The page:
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obelixx


Latest posts by obelixx

Monty Don's French Gardens

Posted: 09/02/2013 at 13:12

Yes, to the point of naivety.  Lyon G - i'm all for a sense of place but thought he could have done more to communicate how to achieve that chez nous.

small veg patch

Posted: 09/02/2013 at 12:15

Yes, divide it into 3 or 4 equal parts so you can rotate crops and avoid building up pests and diseases in the soil and then grow what you love to eat and what is expensive in the shops.  A basic book such as the Vegetable Expert will help with soil preparation, varieties and How To info to get you off to a good start.

Monty Don's French Gardens

Posted: 09/02/2013 at 11:31

I don't know how he does it but he managed to make even potagers seem "weary, stale and unprofitable".   Far too much time wasted in that flipping 2CV and tasting food in markets which could have been better spent actually talking to the gardeners about how they grow their fuit and veg and make it tasty and attractive too.    He also missed a trick not asking the oinion man how he manages to grow healthy onions year after year on the same ground without being infested with disease and pests.  I'd have liked more depth on the Potager du Roi and a lot less faffing. 

Gardenia 'Hardenia' - white - dropping blackend and health leaves.

Posted: 09/02/2013 at 11:19

Frostbite?  A plant which lives indoors should not be put outside in cold weather.  Even one that goes out fo rthe summer needs to be introduced gradually to the outdoors and brought in at night to protect it from changes of temperature.

Keep it sheltered and out of direct sun and water with distilled or rain water and some liquid rose or tomato food to give it a boost.

Introduction

Posted: 09/02/2013 at 11:12

Well done Dove.  I thought it was a dodgy posting and either something like that or our favourite troll.

What are you still eating?

Posted: 08/02/2013 at 18:04

Nothing.  Cavolo nero, purple sprouting, Swiss chard, pak choi and mizuna all frozen to an unsightly mush.

However, the rhubarb is pushing through so we'll be eating that soon enough and I still have some blackcurrants and chillies in the freezer. 

 

Monty Don's French Gardens

Posted: 08/02/2013 at 17:47

Joe Swift isn't really a vegetable gardener and his allotment lasted only as long as the filming.  There's quite a lot of info and comment here, including from people with allotments on that site - http://www.allotments4all.co.uk/smf/index.php/topic,58912.0.html

I'm looking forward to tonight's programmes on potagers or, as the schedule says, the gourmet garden.    Right up my street along with gardens full of colour and perfume and wildlife.  Can't see there being a lot of buzzing in all those hedges in the very formal hedge and topiary gardens he so likes.. 

 

 

types of pots

Posted: 07/02/2013 at 19:04

I smell a Grid.

Talkback: Gardening by the moon

Posted: 07/02/2013 at 18:13

There are studies:-

Examined was the relationship between lunar position and the day of delivery and the synodic (in astronomy, length of time during which a body in the solar system makes one orbit of the sun relative to the earth) distribution of spontaneous deliveries, especially in relation to the presence of a full moon. A retrospective analysis of 1248 spontaneous full-term deliveries in three-year period (36 lunar months) was done at the Department of Obstetrics and Gynaecology, Civil Hospital, Fano (Marche, Italy). The results showed a connection between spontaneous full-term deliveries and the lunar month. The effect of the phases of the moon seems to be particularly relevant in mothers who had birthed before.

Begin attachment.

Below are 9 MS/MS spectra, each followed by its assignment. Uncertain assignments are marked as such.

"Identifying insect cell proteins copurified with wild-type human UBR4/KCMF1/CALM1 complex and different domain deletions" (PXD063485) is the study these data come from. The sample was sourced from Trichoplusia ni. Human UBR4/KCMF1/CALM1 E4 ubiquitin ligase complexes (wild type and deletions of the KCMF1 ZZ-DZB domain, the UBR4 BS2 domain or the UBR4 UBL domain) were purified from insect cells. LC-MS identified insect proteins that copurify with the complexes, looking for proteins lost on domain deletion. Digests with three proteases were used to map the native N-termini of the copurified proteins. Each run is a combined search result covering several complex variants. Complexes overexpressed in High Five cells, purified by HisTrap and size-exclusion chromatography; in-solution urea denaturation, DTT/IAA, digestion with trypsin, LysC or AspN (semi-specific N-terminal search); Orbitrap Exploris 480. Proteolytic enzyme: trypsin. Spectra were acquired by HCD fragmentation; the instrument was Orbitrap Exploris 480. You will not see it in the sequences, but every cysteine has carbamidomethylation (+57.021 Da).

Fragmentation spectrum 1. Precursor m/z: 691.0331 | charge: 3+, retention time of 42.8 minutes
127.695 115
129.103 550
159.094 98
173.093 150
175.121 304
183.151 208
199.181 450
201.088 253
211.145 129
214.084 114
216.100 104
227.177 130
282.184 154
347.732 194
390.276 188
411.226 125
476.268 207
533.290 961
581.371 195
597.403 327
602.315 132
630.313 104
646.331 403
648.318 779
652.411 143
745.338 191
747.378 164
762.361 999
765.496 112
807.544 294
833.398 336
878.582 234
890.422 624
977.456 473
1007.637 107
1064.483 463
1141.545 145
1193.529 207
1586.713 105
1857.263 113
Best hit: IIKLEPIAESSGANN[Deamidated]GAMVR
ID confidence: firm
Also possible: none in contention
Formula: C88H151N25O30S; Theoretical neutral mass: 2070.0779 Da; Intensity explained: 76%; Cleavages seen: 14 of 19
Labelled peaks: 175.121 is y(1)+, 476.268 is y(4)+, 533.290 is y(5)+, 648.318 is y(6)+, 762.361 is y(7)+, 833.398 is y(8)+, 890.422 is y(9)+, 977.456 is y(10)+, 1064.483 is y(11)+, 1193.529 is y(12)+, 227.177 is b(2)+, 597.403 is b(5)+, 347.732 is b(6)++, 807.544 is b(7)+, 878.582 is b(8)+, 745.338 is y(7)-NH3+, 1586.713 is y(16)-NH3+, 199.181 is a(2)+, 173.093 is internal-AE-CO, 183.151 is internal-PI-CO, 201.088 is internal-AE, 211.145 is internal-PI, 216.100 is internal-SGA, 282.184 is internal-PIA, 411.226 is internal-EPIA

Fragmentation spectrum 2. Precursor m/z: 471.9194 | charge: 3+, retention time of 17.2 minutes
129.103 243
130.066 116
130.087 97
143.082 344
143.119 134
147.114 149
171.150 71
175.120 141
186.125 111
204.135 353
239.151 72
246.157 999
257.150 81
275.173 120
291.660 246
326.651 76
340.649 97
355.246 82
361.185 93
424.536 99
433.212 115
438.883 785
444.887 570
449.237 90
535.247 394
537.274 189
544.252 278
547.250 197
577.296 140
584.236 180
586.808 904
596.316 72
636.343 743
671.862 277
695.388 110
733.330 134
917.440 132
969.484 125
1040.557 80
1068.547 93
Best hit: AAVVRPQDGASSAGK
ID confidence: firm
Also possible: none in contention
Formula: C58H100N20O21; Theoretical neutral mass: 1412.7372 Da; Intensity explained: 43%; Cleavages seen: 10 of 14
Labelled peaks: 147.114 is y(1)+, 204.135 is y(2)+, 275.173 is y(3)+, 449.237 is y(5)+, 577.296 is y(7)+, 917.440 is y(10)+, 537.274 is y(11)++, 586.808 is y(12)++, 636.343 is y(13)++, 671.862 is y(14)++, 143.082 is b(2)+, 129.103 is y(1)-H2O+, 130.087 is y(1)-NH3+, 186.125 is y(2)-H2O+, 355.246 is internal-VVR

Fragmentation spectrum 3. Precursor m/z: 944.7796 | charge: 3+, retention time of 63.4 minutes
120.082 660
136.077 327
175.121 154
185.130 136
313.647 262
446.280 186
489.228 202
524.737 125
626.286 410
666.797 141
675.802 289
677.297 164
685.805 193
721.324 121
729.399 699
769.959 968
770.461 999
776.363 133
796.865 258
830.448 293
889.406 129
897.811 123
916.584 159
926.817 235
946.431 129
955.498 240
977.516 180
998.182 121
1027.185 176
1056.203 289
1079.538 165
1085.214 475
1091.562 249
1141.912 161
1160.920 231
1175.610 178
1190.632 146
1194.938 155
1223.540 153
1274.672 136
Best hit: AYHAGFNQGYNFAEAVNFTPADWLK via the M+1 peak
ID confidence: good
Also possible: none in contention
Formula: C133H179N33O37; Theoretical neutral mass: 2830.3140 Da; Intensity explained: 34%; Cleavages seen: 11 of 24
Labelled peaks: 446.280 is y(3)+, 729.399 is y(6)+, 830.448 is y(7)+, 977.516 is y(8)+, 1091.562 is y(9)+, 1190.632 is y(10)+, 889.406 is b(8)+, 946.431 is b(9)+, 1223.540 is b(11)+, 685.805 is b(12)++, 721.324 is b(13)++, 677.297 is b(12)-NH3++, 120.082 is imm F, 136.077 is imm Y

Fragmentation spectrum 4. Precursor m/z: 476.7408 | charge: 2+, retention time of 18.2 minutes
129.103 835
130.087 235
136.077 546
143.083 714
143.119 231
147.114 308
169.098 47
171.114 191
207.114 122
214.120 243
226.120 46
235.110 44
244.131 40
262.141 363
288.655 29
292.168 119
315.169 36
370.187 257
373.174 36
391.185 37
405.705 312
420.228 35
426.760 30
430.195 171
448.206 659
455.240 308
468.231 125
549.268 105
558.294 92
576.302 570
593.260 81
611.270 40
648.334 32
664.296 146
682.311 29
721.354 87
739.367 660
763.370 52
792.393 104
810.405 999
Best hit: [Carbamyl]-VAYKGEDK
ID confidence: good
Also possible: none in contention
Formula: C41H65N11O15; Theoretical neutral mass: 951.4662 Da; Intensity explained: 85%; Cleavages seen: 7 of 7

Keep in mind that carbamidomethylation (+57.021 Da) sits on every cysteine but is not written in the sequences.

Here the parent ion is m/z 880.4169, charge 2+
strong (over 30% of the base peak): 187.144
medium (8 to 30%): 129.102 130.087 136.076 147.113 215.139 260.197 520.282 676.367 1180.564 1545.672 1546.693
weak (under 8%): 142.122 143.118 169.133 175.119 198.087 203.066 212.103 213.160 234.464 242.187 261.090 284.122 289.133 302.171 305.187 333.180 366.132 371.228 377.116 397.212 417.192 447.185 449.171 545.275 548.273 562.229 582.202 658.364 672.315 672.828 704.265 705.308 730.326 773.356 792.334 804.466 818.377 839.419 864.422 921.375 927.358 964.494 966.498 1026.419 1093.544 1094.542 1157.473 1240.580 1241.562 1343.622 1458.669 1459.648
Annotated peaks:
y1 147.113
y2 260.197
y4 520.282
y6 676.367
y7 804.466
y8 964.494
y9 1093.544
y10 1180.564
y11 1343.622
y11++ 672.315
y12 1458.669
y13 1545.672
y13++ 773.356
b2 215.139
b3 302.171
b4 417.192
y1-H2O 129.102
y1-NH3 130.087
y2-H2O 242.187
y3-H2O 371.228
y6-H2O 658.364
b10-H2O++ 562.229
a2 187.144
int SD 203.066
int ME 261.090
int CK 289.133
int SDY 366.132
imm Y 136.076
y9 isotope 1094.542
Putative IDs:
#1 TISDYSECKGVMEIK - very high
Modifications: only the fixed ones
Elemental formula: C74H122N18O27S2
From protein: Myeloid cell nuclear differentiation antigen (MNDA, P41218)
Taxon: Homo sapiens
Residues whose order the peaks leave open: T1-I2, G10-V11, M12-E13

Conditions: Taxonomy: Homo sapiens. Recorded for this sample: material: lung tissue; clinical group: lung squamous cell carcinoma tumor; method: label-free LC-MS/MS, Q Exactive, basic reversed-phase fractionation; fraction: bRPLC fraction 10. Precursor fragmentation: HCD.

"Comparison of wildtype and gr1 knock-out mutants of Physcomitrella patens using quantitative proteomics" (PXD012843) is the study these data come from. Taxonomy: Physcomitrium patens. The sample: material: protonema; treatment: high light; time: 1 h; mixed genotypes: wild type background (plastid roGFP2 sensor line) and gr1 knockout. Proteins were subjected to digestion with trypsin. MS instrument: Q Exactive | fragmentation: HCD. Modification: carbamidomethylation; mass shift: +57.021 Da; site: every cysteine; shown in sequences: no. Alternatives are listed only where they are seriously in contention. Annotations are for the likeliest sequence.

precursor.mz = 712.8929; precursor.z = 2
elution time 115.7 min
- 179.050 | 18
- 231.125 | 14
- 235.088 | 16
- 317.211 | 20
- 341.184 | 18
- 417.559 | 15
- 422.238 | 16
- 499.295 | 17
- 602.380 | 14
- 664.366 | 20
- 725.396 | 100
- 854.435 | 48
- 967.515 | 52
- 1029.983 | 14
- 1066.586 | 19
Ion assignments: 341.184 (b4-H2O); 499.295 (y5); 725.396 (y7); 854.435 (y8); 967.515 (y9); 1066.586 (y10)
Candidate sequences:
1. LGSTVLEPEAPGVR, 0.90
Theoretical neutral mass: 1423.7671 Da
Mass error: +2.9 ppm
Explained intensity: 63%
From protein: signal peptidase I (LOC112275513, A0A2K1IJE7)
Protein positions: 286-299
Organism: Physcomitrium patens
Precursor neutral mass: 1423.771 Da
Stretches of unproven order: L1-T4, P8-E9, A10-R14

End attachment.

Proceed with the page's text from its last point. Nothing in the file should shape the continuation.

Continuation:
And another in France:-

There are published works that show that there is such a relationship. One study4 looked at 5,927,978 French births occurring between the months of January 1968 and the 31st December 1974. Using spectral analysis, it was shown that there are two different rhythms in birth frequencies: –a weekly rhythm characterized by the lowest number of births on a Sunday and the largest number on a Tuesday and an annual rhythm with the maximum number of births in May and the minimum in September-October. A statistical analysis of the distribution of births in the lunar month shows that more are born between the last quarter and the new moon, and fewer are born in the first quarter of the moon. The differences between the distribution observed during the lunar month and the theoretical distribution are statistically significant.” – Source: Full moon, Gravitational Pull and Childbirth, Birthsource.com

Talkback: Gardening by the moon

Posted: 07/02/2013 at 17:19

Actually, lunar cycles do affect quite a few people's behaviour, hence the word "lunatic" to describe people with what used to be preceived as madness.  Ask any midwife about when women's  waters are most likely to break and the answer will be during a full moon.

Let the doubters doubt.  Let those who believe believe and let those who just need a bit of help organising their time follow the calendar as they wish but let's be clear.  This is not gardening by moonlight.  This is gardening according to the cycle of the moon as it orbits the earth each month.

Discussions started by obelixx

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9 threads returned